The spatially explicit yield maps of different bioenergy crops were predicted based on the climatic and soil conditions in each grid cell (Fig. 3). MAP is the most important variable in the RF regression (Fig. 2a), and thus the predictions largely depend on the spatial patterns of annual rainfall. This is consistent with previous studies in which MAP is the main predictor of NPP across spatial gradients (Knapp et al., 2017). Although the general spatial patterns seem similar, there are still differences caused by other factors than MAP. In general, eucalypt and Miscanthus have higher yields than the other three bioenergy crops (poplar, willow and switchgrass). The global median yields of eucalypt and Miscanthus in the considered regions are 16.0 (4.1; IQR of grid cells adequate for growth, same below) and 15.3 t DM ha−1 yr−1 (2.0 tons of dry matter – DM; Fig. 3a, b). The spatial distributions of predicted yields for poplar, willow and switchgrass show a similar pattern (Fig. 3c–e) because of the low importance of these three crop types in the RF regression (Fig. 2a). Still, the global median yields are slightly different, i.e., 10.1, 10.6 and 10.3 t DM ha−1 yr−1 (1.7, 1.7 and 1.6 t DM ha−1 yr−1, respectively) for poplar, willow and switchgrass, respectively, mainly due to the difference in areas that are adequate for growth (Fig. S5).
The global median yield of the best bioenergy crop is 16.3 t DM ha−1 yr−1 (7.0 t DM ha−1 yr−1), with the highest yields in the Amazon area and southeastern Asia (Fig. 3f). Consistent with the high yields of Miscanthus and eucalypt, they are the main compositions of the best crop globally, occupying 41.3 % and 35.9 % of the total grid cells that are adequate for bioenergy crop growth (Fig. 3g). Eucalypt dominates as being the best crop in the wet tropical regions, while Miscanthus distributes dominantly in the dry tropical regions and the temperate regions. Willow is the best crop in only 21.2 % of the total grid cells, mainly in the regions with more severe conditions where other crops are excluded for growth based on the MAT and MAP ranges. The fractions of poplar and switchgrass are very low (Fig. 3g), indicating that they are not as competitive as the other crops in term of yields.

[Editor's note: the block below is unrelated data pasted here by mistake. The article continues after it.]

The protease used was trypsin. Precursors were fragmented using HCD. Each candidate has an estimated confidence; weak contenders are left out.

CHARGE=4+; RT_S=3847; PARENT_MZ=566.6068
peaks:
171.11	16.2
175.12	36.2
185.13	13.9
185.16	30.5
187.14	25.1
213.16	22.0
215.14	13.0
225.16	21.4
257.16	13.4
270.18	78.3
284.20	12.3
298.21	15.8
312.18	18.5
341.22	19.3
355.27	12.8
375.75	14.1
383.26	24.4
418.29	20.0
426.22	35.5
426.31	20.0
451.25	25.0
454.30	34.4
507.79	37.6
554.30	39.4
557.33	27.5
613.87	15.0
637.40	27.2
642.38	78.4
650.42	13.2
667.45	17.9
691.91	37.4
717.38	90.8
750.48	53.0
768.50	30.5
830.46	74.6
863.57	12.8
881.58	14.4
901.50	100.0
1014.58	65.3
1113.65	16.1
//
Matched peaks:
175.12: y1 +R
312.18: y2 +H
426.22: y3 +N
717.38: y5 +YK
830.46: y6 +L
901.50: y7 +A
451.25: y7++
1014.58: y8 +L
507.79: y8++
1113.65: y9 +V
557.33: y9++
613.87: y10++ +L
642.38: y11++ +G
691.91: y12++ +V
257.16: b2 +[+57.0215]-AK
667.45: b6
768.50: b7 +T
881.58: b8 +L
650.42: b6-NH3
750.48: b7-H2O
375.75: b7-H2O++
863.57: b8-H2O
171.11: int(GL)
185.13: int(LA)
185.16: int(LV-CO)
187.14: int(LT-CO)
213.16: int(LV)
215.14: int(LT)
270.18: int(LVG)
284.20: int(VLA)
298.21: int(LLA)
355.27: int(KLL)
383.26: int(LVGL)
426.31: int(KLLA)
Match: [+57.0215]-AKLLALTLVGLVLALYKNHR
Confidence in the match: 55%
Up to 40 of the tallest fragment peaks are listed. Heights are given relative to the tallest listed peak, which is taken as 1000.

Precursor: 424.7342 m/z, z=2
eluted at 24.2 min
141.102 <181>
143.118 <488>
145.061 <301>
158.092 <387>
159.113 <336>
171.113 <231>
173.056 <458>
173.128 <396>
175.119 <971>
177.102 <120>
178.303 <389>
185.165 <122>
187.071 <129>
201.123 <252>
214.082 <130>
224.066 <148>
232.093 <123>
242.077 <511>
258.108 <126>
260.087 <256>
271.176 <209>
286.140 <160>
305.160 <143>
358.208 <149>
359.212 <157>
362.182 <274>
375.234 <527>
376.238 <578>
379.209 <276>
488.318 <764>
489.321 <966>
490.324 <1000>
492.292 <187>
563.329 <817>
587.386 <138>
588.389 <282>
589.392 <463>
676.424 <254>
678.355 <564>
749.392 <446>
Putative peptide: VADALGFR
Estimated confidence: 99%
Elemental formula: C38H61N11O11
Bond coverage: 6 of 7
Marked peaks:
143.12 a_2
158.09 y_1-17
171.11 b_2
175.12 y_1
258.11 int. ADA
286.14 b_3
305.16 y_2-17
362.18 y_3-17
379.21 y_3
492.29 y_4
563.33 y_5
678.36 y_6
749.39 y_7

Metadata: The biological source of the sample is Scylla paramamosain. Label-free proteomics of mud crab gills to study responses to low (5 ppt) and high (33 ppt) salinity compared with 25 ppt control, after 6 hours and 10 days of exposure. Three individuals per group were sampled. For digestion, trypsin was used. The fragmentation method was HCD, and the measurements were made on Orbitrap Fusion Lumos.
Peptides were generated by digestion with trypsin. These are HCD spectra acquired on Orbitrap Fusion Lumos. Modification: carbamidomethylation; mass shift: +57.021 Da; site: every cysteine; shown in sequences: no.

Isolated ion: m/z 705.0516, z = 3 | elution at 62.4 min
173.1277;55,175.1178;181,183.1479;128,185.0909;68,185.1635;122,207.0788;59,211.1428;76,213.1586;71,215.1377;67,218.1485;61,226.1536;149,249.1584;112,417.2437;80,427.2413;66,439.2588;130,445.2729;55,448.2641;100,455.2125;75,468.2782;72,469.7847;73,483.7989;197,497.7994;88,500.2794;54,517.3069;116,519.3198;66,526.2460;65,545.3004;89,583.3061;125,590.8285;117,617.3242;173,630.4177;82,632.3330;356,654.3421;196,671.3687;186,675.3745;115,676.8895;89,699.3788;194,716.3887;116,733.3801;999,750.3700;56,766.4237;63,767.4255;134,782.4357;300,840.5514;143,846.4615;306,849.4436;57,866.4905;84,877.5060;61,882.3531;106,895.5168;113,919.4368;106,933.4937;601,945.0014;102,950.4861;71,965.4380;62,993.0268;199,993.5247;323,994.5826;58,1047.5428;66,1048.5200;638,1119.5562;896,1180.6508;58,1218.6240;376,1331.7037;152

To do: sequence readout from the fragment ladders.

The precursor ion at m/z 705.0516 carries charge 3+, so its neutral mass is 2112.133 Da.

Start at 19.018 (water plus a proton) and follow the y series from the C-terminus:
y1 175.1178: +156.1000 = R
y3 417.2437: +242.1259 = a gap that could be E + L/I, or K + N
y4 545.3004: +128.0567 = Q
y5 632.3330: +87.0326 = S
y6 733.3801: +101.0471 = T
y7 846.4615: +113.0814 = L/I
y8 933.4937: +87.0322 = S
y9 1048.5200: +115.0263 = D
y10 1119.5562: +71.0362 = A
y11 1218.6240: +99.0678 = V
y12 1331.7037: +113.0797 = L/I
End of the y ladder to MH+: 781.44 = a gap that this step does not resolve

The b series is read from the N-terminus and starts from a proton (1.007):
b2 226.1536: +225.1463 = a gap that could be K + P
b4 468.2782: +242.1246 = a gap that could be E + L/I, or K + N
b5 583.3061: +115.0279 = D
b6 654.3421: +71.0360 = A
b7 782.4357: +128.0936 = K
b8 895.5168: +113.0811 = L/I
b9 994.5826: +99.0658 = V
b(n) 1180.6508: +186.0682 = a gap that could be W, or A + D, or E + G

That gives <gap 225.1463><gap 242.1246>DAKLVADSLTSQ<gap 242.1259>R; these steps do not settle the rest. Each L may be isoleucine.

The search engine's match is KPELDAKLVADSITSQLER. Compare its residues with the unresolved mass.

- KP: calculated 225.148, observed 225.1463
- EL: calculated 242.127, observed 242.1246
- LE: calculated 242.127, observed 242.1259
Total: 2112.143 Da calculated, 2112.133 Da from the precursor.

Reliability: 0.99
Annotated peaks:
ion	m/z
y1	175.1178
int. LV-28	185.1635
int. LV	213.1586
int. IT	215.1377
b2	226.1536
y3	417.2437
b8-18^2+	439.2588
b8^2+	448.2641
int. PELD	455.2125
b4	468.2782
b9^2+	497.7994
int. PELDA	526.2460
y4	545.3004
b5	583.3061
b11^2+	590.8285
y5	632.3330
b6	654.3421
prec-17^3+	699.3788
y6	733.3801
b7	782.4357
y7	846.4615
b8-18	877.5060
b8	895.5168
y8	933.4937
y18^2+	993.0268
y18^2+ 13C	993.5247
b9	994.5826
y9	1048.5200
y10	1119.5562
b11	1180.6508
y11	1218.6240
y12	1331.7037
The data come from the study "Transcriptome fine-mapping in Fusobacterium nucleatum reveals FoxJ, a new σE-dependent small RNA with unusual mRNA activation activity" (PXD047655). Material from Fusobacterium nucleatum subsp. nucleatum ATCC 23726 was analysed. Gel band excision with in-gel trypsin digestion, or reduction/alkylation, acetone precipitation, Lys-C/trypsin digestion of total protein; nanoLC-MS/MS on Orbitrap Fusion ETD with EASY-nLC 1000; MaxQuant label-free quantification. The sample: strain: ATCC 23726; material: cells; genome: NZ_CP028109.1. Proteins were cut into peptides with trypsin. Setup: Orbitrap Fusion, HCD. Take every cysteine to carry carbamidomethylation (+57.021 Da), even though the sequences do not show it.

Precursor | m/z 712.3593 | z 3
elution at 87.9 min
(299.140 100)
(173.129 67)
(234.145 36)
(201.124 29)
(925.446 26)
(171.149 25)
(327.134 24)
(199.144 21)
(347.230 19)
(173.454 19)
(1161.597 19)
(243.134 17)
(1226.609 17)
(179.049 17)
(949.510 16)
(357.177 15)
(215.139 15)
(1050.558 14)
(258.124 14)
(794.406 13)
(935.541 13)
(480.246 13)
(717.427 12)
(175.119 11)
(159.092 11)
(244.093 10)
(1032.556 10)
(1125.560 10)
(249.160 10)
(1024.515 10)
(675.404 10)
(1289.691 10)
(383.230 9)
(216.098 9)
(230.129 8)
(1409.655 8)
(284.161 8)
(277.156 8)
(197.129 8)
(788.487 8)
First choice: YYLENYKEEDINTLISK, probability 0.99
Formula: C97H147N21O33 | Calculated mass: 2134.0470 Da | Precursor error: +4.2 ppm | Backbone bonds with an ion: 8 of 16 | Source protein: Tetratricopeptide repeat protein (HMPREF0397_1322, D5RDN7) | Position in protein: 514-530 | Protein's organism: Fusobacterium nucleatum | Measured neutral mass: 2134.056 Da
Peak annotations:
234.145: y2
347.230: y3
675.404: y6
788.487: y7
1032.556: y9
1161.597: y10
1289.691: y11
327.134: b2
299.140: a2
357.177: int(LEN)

Maps of yield differences between eucalypt and Miscanthus and among the other three crops are shown in Fig. S6. There are substantial differences between the yields of eucalypt and Miscanthus. The higher yields of eucalypt than Miscanthus in South America, the eastern US, central Africa and southeastern Asia and lower yields in other regions (Fig. S6a) can also be reflected by the best crop type in Fig. 3g. Because the contribution of crop types (poplar, switchgrass and willow) is low in the trained random-forest algorithm (CT_poplar, CT_switchgrass and CT_willow in Fig. 2a), the predicted yields in the regions where all three crops can grow are controlled by other mutual variables and thus similar. Therefore, the yield differences among these three crops are mainly caused by the different adequate regions for growth (Fig. S5) defined by the minimum MAT and MAP in the observation dataset. For example, the regions adequate for willow growth include some areas with lower MAP, like the western US, eastern Europe and central Asia (Fig. S5), than for poplar and switchgrass.